Without the aesthetic burden of the movement, the body expresses itself. In contemporary dance the body is no longer site of truth or beauty, but of the immediate, without hyperbole, at the most sensually reinforced. So: effect, yes, intention, non. That's why there is a reference to the Tourette syndrome, to this illness, where the patient is forced to give involuntary cries or obscene expressions, accompanied by violent convulsions. But it is not going as far as that. A possible subject of this night is: Show the zero, without being the zero. This is an exact description of the advanced dance events. A long time ago it changed from the indicative to the subjunctive - it should have been danced.
Frankfurter Allgemeine Zeitung: Franz Anton Cramer

Thomas Lehmen likes playing and he also likes playing something. In the last years his path through the dance environment led straight upwards: In the German dance scene his last solo "distanzlos"(without distance) is one of the internationally most known pieces. This year, Lehmen is artist-in-residence in the Podewil in Berlin, an autonomous Place for performance. "Mono Subject" is the first piece made in this context. But wait, no- didn't we understand anything then? The end is a kind of joke, which prepares the following, namely performances about the performance about the performances. Mono Subject is probably the first performance that ends with reading its critique.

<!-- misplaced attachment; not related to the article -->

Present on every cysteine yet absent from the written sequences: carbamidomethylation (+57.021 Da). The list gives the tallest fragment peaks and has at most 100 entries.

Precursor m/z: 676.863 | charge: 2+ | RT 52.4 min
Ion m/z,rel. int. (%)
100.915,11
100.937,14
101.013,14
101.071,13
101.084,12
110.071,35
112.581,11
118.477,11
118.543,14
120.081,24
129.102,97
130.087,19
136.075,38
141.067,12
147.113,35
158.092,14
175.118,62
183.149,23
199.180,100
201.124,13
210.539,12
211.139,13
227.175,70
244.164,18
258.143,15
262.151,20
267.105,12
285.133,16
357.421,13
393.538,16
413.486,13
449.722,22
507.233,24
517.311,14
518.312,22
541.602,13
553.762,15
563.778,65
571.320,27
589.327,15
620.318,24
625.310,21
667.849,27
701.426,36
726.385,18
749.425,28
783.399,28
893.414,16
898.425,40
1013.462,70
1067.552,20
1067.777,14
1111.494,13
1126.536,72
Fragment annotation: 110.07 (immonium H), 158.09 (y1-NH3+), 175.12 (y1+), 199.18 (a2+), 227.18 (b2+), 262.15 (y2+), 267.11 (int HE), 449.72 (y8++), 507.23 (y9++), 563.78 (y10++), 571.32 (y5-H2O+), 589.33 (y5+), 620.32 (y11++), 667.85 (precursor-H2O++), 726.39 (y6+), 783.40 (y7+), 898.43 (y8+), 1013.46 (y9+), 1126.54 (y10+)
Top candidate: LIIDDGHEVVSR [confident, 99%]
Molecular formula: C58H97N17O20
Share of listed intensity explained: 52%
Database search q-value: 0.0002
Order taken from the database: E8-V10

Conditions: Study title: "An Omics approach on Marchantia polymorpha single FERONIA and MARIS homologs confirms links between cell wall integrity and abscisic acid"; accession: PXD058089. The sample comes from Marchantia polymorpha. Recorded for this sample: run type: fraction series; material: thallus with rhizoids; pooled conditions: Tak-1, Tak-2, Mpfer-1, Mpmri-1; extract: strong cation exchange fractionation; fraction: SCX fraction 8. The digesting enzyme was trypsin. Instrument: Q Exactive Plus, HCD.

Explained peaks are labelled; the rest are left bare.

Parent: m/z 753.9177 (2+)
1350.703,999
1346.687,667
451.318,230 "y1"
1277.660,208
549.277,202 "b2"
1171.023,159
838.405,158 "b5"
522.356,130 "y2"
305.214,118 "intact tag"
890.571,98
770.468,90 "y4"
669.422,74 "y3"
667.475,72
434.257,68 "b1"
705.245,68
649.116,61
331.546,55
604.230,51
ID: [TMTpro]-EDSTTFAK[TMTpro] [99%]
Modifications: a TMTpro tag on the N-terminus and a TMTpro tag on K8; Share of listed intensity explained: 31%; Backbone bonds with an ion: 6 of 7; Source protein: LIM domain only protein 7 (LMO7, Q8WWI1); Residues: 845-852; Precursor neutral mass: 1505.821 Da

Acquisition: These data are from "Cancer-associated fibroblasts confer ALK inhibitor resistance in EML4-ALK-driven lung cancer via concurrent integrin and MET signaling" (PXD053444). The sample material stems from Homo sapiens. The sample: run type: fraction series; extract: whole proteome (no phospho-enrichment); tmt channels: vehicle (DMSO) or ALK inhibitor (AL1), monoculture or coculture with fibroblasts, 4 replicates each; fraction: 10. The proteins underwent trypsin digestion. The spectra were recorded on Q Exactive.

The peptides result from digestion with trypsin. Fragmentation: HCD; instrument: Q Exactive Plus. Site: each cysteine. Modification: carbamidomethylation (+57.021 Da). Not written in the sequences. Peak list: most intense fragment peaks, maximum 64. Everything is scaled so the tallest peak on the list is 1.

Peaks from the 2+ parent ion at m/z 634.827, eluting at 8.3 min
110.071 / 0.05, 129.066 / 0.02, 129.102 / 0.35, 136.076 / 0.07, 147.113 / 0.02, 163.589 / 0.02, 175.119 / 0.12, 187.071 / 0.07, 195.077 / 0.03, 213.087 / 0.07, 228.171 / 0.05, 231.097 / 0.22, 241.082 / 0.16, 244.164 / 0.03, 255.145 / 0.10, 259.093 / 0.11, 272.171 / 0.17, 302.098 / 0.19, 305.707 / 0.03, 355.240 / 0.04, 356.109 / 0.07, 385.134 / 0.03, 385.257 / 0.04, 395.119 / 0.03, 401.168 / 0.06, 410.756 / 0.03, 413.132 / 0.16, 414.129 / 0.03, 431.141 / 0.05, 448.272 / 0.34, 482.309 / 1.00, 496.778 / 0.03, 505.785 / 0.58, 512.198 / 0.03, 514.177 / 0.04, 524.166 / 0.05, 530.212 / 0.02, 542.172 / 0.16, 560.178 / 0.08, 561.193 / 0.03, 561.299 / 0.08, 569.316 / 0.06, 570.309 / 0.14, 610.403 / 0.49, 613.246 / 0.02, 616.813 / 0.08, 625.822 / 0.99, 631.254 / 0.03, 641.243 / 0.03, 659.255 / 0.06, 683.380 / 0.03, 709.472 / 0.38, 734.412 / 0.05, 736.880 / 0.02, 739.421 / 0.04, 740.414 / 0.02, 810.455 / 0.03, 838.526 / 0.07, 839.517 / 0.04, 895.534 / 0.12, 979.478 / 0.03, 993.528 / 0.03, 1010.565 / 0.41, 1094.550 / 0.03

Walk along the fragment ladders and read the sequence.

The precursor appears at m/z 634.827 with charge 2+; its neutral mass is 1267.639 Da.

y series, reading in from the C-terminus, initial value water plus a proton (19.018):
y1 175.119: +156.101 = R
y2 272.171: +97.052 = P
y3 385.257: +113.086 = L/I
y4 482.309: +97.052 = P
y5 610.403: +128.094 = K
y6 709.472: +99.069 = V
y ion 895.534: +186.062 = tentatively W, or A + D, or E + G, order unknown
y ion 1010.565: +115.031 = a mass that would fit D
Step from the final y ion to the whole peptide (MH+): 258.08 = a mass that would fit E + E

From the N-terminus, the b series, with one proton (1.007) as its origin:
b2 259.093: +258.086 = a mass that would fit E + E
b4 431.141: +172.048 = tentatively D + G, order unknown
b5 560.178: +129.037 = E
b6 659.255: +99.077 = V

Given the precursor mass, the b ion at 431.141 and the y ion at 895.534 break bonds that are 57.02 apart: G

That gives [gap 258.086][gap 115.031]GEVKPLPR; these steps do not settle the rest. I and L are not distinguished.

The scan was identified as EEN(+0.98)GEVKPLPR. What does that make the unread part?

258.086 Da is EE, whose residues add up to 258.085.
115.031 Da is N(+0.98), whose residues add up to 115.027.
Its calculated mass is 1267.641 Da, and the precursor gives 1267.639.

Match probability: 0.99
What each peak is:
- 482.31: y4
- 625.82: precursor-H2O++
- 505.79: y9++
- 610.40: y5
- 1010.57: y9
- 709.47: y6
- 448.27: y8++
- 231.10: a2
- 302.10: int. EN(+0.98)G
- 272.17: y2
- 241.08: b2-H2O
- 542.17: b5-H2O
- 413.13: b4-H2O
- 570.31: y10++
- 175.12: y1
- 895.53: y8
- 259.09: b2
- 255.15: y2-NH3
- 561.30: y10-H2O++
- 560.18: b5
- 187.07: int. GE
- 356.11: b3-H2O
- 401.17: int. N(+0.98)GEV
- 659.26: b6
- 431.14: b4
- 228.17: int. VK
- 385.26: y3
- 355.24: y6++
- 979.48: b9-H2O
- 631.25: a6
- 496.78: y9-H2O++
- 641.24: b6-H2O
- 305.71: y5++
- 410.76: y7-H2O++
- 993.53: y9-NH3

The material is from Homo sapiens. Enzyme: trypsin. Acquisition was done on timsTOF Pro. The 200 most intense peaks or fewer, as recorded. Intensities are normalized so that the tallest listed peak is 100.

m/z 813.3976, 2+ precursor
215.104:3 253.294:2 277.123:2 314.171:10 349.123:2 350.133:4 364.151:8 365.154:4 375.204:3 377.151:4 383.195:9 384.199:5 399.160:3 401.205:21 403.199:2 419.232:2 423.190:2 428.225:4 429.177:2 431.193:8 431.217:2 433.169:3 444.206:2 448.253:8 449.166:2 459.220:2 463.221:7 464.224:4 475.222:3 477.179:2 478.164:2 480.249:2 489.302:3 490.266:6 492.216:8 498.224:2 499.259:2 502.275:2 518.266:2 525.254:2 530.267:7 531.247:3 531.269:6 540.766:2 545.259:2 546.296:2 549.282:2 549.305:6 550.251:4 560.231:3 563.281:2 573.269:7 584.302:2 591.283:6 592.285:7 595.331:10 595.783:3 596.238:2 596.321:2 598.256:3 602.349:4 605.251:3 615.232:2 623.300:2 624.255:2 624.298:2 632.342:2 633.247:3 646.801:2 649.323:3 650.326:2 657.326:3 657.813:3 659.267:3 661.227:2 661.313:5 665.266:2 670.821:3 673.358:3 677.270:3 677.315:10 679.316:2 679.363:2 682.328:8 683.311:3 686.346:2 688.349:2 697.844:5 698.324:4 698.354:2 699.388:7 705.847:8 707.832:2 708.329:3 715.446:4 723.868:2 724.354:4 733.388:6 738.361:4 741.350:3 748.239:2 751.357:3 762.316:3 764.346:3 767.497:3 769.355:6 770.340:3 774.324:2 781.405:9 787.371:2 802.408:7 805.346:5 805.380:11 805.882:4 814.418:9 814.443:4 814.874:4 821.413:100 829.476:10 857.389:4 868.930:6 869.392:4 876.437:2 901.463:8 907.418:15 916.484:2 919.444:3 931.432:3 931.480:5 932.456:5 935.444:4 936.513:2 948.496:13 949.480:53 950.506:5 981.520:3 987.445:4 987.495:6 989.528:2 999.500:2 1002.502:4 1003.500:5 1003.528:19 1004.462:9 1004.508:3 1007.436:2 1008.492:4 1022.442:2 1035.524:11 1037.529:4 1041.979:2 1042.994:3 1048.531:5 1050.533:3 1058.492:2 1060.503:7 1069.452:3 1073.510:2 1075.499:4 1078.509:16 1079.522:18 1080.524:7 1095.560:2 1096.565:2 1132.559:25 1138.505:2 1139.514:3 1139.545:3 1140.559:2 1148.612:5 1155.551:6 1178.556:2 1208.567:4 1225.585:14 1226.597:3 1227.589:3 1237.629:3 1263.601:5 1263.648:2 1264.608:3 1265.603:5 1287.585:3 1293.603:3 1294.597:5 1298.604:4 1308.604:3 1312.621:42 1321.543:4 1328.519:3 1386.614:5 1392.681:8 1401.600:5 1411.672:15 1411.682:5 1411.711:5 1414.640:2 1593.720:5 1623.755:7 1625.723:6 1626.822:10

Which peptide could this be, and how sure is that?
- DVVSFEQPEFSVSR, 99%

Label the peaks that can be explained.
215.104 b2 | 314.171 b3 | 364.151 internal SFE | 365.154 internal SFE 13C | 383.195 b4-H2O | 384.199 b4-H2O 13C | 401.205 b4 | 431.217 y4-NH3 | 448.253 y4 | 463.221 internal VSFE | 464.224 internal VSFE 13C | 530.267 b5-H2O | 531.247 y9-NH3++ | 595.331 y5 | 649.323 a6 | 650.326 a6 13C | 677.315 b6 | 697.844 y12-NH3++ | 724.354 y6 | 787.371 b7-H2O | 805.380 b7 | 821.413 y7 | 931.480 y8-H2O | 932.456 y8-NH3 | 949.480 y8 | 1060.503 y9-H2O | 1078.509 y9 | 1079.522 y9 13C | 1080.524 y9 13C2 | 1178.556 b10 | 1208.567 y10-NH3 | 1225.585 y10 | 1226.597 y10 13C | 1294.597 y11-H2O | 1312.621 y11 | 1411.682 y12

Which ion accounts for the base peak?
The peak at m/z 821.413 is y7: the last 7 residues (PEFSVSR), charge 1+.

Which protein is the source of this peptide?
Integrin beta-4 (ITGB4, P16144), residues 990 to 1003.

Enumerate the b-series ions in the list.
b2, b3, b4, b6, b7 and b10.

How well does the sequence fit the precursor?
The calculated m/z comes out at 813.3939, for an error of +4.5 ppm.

Kieler Nachrichten : Constanze Klementz

Lehmen has existential goals in his work. He is dealing with the question of the being of the performer, who exposes nothing but him self, free of roles or style dictation. What is true, what is staged, what is real in the theatrical context? In the beginning of his choreographies he approaches the question with a seducing simplicity. Then he develops a complex structure concentrating on issues like identity, original and faking.
But Lehmen is not playing. There is a lot of truth in his attitude, which is engaged. This is his quality as a choreograph and as a performer.
TAZ, Hamburg: Irmela Kästner